Once again, a Trump pick has proven to be the worst possible choice. David Friedman has been chosen as ambassador to Israel, and he’s considered to hold scarily far right views, even among the far right. I’m sure he has a “good brain” though, and that will make the specter of no peace whatsoever okay.
President-elect Donald Trump named David M. Friedman as ambassador to Israel on Thursday — proving that the Israel-Palestinian peace process is basically screwed for the next four years.
Friedman, a bankruptcy lawyer and previously a Trump campaign adviser on Jewish world issues, has zero diplomatic experience and holds far right views on Israel — even among the far right in Israel. Friedman opposes a two-state solution because he believes that the number of Palestinians in modern-day Israel, the West Bank, and Gaza — currently over 6 million and expected to equal the number of Israeli Jews by the end of 2017 — is exaggerated.
“There are always creative ways to allow people to live in peace,” Friedman told Haaretz in June. “It is not always about the land. We don’t accept the idea it is only about land. Nobody really knows how many Palestinians actually live there.” He also told the publication that Trump doesn’t see a Palestinian state as “an American imperative at all.”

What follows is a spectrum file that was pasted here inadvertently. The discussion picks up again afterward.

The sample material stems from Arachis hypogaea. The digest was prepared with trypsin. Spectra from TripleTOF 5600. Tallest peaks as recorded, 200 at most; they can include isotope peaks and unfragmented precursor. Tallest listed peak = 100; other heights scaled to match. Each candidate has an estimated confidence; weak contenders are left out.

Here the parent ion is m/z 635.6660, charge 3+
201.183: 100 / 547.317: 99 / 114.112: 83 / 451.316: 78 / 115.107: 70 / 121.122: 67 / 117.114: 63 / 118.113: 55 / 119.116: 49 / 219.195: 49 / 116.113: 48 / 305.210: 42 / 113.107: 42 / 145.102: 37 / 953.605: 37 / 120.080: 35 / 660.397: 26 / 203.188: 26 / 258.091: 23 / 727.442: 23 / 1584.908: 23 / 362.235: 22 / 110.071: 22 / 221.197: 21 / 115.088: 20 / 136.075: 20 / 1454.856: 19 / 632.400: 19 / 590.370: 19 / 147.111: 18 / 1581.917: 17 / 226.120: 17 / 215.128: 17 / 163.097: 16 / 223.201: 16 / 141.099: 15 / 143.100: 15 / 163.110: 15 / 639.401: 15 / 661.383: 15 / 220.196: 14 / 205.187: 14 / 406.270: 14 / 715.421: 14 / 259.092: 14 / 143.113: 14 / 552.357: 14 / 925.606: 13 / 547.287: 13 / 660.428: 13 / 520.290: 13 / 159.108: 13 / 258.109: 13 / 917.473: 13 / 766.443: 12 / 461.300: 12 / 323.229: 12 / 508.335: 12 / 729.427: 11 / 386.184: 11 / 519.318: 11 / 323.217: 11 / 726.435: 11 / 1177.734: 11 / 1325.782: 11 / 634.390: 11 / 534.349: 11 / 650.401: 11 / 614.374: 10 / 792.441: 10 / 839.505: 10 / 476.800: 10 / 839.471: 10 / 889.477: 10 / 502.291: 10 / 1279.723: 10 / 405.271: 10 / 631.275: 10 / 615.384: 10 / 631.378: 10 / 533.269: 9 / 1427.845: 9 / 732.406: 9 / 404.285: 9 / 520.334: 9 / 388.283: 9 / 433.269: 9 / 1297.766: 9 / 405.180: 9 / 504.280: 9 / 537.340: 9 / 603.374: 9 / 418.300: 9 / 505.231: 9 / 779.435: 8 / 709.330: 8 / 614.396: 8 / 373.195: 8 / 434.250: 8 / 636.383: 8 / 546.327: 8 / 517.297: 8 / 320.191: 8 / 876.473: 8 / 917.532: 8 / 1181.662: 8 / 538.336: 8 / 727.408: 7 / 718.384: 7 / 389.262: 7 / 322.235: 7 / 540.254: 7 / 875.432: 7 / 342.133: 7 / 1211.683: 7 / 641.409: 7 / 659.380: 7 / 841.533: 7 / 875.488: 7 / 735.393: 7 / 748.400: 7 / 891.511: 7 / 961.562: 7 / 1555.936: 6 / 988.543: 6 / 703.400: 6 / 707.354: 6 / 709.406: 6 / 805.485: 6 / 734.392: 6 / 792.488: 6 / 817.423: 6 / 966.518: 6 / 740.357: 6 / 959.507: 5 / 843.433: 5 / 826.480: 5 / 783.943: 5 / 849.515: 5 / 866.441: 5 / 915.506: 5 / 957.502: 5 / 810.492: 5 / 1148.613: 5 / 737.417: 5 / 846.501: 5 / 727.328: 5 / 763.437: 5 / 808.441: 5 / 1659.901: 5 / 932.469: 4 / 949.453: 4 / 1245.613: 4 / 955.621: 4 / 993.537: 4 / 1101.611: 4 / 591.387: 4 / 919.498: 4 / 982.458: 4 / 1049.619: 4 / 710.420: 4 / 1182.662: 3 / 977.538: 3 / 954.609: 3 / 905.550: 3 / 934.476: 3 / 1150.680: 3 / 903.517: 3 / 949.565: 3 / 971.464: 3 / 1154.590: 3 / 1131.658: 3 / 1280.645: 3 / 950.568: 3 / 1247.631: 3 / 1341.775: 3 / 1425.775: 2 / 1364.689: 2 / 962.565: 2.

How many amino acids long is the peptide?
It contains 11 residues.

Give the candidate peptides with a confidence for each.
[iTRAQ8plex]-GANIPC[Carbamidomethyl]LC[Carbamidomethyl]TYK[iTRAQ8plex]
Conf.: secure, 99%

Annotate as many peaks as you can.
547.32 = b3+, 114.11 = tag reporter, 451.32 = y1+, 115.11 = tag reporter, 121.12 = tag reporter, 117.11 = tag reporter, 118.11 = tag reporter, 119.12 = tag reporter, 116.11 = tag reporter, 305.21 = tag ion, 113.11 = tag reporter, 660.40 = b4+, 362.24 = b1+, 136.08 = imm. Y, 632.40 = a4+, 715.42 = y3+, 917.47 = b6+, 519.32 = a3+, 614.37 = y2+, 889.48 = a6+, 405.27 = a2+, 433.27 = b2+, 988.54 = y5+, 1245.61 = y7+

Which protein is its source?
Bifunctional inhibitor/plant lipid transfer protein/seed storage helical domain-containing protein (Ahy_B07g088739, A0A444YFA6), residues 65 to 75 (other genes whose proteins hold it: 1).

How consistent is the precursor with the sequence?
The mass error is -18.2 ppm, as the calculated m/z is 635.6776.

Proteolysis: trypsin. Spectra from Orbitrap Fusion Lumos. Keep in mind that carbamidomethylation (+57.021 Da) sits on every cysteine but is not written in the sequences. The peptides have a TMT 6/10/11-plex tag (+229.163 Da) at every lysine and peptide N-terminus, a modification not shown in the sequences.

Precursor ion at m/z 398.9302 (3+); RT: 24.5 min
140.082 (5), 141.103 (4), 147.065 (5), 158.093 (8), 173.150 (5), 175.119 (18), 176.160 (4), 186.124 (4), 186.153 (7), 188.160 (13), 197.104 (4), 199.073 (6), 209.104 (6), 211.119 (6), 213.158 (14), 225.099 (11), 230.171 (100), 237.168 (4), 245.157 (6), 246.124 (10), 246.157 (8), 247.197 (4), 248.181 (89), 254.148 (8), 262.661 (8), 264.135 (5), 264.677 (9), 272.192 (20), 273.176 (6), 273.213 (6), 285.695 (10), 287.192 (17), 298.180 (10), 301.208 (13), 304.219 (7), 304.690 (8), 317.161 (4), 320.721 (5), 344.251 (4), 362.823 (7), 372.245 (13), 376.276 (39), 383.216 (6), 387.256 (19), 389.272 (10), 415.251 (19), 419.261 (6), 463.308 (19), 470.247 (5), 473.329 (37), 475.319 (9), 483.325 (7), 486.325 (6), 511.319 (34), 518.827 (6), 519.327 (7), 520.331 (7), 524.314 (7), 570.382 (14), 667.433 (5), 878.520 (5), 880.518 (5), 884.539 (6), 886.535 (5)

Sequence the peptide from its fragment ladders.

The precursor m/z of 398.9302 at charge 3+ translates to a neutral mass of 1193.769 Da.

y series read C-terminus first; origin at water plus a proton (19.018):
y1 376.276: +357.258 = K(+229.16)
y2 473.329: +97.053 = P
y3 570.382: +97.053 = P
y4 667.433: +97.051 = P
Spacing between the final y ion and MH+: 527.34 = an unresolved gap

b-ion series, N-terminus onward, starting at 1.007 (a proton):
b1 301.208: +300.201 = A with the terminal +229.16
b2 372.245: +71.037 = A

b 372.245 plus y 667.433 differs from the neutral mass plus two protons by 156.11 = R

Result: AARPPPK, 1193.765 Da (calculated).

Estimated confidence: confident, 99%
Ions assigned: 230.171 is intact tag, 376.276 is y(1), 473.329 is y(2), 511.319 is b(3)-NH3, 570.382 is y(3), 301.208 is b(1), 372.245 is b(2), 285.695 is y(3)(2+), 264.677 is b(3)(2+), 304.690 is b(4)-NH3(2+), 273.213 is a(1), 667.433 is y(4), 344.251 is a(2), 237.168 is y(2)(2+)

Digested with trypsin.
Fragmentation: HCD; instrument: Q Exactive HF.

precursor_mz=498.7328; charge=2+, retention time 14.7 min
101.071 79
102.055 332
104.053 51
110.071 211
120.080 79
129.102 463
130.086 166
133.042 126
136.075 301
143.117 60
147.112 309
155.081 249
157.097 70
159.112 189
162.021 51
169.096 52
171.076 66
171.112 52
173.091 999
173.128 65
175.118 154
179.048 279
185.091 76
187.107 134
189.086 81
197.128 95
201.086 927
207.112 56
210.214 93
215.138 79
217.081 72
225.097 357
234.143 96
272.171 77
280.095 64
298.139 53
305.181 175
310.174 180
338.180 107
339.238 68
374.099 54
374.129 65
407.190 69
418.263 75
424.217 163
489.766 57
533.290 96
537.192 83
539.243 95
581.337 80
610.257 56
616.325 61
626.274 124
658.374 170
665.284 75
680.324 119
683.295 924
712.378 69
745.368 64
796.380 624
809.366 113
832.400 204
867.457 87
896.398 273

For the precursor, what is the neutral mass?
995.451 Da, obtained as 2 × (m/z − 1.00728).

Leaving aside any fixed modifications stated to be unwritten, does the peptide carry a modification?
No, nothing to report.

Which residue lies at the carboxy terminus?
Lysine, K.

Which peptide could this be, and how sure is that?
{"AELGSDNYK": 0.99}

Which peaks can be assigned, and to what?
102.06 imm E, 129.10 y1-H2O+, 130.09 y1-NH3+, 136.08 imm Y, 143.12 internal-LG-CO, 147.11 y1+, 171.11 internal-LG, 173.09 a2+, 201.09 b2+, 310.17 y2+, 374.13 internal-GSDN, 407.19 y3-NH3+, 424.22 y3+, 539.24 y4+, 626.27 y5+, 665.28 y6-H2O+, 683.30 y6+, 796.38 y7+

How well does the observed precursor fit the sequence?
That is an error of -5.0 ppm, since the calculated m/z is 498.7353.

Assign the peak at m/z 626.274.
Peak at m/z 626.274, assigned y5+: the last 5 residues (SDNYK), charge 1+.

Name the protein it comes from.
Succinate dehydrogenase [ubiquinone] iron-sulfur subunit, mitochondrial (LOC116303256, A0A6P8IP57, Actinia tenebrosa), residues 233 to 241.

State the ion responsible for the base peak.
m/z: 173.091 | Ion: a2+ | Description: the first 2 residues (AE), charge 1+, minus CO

It should come as no surprise, then, that Friedman doesn’t believe Israeli settlements on Palestinian land — which are considered illegal under international law — are an obstacle to peace. In fact, he is president of the American Friends of Bet El; the Bet El settlement was build on private Palestinian land without approval, but Friedman’s group has sent it millions of dollars over the past few years. (Trump’s son-in-law Jared Kushner has donated at least $20,000 to the organization.)
Friedman has also called for the United States to “veto any United Nations votes that unfairly single out Israel,” labelled the Boycott, Divest, and Sanctions (BDS) Movement as anti-Semitic, and called Israel’s occupation of Palestinian lands a “false notion.”
The appointment of Friedman falls in line with Trump’s own views on Israel and Palestine. The president-elect has shown remarkably little interest in helping the Israeli-Palestinian peace process. Instead, he has said the construction of Israeli settlements in the West Bank should “keep moving forward,” promised to move the U.S. embassy from Tel Aviv to Jerusalem, and pointed to the illegal wall separating Israel and the West Bank — referred to as the “Apartheid Wall” or “Berlin Wall” by Palestinians — as inspiration for what the United States should do on the U.S.-Mexico border.